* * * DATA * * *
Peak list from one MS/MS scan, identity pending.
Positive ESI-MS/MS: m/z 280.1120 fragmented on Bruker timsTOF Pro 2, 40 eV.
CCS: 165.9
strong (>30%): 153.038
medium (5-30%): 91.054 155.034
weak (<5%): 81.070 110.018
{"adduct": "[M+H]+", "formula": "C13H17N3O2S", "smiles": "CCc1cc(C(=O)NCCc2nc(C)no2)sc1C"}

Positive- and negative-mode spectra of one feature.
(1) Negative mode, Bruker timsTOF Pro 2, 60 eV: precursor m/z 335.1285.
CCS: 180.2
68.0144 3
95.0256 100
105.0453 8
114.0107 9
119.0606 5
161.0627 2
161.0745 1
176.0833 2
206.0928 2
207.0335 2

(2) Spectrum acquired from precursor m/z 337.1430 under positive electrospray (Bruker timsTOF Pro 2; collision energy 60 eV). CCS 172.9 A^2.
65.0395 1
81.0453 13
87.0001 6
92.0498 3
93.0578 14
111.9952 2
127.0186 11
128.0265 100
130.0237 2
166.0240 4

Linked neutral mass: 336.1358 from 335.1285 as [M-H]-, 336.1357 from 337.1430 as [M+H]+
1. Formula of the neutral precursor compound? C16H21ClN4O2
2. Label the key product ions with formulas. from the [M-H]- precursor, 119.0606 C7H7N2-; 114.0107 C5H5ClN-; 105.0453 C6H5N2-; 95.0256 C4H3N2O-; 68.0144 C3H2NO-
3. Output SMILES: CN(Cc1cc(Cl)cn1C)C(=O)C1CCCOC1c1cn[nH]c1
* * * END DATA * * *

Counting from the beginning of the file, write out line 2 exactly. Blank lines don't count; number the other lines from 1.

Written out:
Positive ESI-MS/MS: m/z 280.1120 fragmented on Bruker timsTOF Pro 2, 40 eV.